“Ho’i hou ke aloha” means “let us fall in love all over again.” That’s what my husband, Bill, and I are doing here, in a vow renewal ceremony at Outrigger Reef on the Beach (complimentary for guests at both the Outrigger Reef and Outrigger Waikiki hotels). If you’re anything like us, you’ll become teary-eyed as the traditional Hawaiian ceremony unfolds. We weren’t surprised to learn that it’s not unusual for many newlyweds to partake. “So many brides dream of getting married on the beach in Hawaii, so when a couple visiting the hotel on their honeymoon finds out about the vow renewal ceremony, they are quick to sign up,” says Outrigger’s PR director, Nancy Daniels.

    Photo courtesy of Outrigger Reef on the Beach

  • Hotels We Love

    Hotels We Love

    For all its grandeur and sweeping scale, the ambience at the Royal Hawaiian is sunny and welcoming. Enter the lobby barefoot with a sandy surfboard under your arm and no one will give you the side eye. Now that’s the spirit of aloha! The service is beyond stellar, the guest rooms newly spiffed — and there’s no better place to salute the sunset than the Royal’s iconic Mai Tai Bar (room rates start at $730 a night; royalhawaiian.com)

    Photo courtesy of Starwood Hotels & Resorts

  • Hotels We Love

    Hotels We Love

    A bit removed from Waikiki’s tourist fray, The Modern Honolulu offers a chic refuge for guests with two stunning pools and in-house restaurant Morimoto Waikiki, helmed by James Beard Award-winning Iron Chef Masaharu Morimoto (room rates start at $289 a night; themodernhonolulu.com).

    Photo courtesy of The Modern Honolulu

  • Heavenly Spa

    Heavenly Spa

    Your first impulse may be to jettison the idea of making time for a spa visit. After all, who wants to be cooped up in a dark room when it’s 75° and sunny? Reconsider, and book a treatment for two in the oceanfront couples’ suite at Moana Lani Spa, A Heavenly Spa by Westin at the Moana Surfrider, A Westin Resort & Spa. Thanks to the suite’s private lanai and large windows that overlook Waikiki beach, you’ll feel at one with the ocean breezes as you enjoy the likes of a soothing lomi lomi massage, a kona coffee and vanilla body treatment or shiatsu.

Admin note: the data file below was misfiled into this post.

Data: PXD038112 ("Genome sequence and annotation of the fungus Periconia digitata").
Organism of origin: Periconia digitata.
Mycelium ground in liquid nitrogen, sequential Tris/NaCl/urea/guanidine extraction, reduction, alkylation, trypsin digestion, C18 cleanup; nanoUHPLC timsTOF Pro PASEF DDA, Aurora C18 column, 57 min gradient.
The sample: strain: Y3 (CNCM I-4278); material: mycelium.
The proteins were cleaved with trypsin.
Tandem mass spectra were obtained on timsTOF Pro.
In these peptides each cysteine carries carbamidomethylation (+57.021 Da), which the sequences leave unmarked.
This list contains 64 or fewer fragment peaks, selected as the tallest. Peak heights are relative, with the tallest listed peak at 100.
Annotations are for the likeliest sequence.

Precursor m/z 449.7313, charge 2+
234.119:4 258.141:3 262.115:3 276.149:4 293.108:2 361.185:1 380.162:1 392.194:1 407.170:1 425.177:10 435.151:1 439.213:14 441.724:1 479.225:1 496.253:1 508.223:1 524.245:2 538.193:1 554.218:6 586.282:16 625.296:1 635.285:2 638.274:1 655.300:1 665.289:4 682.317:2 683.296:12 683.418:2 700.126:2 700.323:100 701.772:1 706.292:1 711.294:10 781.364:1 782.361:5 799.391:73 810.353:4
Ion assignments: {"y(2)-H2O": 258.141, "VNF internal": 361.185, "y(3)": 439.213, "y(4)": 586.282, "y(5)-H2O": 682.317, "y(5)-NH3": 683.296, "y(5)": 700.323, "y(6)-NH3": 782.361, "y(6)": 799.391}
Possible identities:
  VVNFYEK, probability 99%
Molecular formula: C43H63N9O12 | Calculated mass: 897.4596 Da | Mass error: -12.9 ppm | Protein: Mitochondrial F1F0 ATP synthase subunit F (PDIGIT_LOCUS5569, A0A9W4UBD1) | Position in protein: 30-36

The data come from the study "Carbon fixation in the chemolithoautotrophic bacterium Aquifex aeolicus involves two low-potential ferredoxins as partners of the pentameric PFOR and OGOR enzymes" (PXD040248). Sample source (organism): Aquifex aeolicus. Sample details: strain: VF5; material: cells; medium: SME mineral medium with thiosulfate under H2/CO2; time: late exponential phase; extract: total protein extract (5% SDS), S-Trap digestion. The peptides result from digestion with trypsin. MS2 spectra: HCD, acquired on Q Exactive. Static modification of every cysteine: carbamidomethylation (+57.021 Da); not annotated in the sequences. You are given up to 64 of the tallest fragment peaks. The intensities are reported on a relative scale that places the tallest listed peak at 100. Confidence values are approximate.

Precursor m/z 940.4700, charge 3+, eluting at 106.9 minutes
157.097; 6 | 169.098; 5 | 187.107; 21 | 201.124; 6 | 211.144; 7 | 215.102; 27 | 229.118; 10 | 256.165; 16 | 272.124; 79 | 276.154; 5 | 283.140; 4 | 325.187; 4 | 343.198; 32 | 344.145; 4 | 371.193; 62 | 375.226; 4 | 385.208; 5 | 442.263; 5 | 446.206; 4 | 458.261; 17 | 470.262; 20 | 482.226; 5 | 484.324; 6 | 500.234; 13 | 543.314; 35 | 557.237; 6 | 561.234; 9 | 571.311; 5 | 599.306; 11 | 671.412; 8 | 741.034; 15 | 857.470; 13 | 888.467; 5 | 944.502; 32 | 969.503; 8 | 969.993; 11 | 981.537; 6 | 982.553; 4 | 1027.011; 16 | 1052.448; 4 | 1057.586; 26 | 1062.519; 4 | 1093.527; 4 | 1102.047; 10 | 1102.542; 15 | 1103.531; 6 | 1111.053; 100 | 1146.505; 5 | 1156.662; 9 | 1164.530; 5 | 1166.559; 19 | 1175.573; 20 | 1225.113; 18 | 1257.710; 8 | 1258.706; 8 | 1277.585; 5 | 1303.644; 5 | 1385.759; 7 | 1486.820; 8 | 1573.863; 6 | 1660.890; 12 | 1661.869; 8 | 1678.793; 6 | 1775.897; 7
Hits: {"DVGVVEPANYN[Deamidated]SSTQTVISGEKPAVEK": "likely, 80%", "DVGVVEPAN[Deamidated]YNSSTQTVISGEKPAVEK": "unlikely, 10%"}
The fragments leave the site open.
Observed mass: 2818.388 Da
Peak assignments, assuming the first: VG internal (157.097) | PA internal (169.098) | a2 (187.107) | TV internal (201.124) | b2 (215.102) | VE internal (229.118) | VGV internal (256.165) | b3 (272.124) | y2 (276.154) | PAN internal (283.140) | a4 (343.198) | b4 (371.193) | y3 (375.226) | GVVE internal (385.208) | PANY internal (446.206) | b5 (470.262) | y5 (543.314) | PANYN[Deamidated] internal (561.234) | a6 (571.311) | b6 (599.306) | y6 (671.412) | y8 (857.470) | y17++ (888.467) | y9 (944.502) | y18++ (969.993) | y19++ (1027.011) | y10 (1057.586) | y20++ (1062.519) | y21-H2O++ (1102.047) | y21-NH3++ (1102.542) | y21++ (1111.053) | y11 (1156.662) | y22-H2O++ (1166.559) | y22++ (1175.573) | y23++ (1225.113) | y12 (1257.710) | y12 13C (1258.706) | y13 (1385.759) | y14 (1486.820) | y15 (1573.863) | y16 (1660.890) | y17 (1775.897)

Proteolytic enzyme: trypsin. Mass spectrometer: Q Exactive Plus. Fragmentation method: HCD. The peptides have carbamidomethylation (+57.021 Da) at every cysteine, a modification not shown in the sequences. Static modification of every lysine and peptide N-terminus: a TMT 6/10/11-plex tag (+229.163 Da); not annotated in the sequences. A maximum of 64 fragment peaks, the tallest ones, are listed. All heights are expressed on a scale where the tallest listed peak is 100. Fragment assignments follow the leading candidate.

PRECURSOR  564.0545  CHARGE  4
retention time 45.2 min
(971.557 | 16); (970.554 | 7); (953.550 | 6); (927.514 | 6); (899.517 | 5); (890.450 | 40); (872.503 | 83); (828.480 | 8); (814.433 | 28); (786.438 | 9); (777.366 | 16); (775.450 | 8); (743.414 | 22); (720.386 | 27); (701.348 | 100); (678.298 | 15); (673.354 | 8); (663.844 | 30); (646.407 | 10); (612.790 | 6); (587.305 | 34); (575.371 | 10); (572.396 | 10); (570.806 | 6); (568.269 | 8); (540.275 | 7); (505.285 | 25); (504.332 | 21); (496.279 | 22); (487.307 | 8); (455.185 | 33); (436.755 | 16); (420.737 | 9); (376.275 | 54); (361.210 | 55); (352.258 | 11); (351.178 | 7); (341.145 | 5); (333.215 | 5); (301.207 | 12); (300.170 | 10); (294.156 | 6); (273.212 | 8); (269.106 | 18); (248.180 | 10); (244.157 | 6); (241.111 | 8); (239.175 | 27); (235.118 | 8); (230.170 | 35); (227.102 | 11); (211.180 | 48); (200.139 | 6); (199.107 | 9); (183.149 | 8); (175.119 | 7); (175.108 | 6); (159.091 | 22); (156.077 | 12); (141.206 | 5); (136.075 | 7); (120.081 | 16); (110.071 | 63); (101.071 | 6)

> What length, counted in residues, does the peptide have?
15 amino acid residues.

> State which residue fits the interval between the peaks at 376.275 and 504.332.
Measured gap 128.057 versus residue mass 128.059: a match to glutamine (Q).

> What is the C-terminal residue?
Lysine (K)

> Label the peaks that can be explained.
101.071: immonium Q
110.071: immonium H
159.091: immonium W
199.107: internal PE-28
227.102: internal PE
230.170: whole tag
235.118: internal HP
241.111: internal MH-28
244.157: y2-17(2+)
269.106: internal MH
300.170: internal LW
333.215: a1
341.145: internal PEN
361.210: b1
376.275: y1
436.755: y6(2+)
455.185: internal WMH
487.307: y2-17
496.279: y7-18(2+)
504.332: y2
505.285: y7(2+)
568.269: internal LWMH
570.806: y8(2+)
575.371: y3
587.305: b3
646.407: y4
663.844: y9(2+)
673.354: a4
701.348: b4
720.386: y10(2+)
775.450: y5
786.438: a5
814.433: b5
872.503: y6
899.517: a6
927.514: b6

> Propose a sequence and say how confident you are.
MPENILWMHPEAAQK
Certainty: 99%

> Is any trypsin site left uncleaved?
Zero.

Photo courtesy of Starwood Hotels & Resorts

  • Ono (delicious) Dining

    Ono (delicious) Dining

    The range of eateries on Oahu is head-spinning, with options for every budget and craving. Honolulu’s Ono Hawaiian Foods features real-deal local dishes like kalua pig and lau lau chicken; award-winning chef Ed Kenney’s mantra for the food at Town Kaimuki is “local first, organic whenever possible, with Aloha always.” Translation: ahi tartare, risotto cake and apple-banana cream pie. On the North Shore, you’ll find fresh vegetarian fare at The Beet Box Café and crunchy coconut shrimp and tempura crab rolls at Haleiwa Joe’s.

    Photo courtesy of Oahu Visitors Bureau

  • Ono (delicious) Dining

    Ono (delicious) Dining

    Be sure to sample shave ice at Matsumoto’s or Aoki’s — it’s Haleiwa’s signature dessert.

    Photo courtesy of Hawaii Tourism Authority

  • Who Knew?

    Who Knew?

    The Hawaiian alphabet contains just 12 letters: A, E, I, O, U plus H, K, L, M, N, P and W.

    Photo courtesy of Oahu Visitors Bureau

Inside Oahu